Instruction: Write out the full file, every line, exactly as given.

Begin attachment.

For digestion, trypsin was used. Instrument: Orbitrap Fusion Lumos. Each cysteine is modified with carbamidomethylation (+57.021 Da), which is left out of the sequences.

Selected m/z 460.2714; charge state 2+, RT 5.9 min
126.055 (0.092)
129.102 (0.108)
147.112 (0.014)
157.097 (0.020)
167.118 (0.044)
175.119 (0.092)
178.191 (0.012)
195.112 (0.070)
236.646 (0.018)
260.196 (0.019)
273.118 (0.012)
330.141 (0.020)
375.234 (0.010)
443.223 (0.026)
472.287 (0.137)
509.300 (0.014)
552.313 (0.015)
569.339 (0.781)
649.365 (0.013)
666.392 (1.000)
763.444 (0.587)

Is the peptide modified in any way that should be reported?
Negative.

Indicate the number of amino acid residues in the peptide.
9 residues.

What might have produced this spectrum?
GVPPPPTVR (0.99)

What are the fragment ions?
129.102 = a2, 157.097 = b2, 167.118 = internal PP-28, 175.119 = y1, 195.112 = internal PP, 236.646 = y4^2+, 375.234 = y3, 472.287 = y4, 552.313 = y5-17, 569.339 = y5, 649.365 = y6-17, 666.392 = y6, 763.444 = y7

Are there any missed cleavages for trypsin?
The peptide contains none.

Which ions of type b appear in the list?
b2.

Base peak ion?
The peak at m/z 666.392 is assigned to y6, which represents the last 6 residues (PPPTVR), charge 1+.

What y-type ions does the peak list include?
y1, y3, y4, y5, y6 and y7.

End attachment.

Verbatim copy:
For digestion, trypsin was used. Instrument: Orbitrap Fusion Lumos. Each cysteine is modified with carbamidomethylation (+57.021 Da), which is left out of the sequences.

Selected m/z 460.2714; charge state 2+, RT 5.9 min
126.055 (0.092)
129.102 (0.108)
147.112 (0.014)
157.097 (0.020)
167.118 (0.044)
175.119 (0.092)
178.191 (0.012)
195.112 (0.070)
236.646 (0.018)
260.196 (0.019)
273.118 (0.012)
330.141 (0.020)
375.234 (0.010)
443.223 (0.026)
472.287 (0.137)
509.300 (0.014)
552.313 (0.015)
569.339 (0.781)
649.365 (0.013)
666.392 (1.000)
763.444 (0.587)

Is the peptide modified in any way that should be reported?
Negative.

Indicate the number of amino acid residues in the peptide.
9 residues.

What might have produced this spectrum?
GVPPPPTVR (0.99)

What are the fragment ions?
129.102 = a2, 157.097 = b2, 167.118 = internal PP-28, 175.119 = y1, 195.112 = internal PP, 236.646 = y4^2+, 375.234 = y3, 472.287 = y4, 552.313 = y5-17, 569.339 = y5, 649.365 = y6-17, 666.392 = y6, 763.444 = y7

Are there any missed cleavages for trypsin?
The peptide contains none.

Which ions of type b appear in the list?
b2.

Base peak ion?
The peak at m/z 666.392 is assigned to y6, which represents the last 6 residues (PPPTVR), charge 1+.

What y-type ions does the peak list include?
y1, y3, y4, y5, y6 and y7.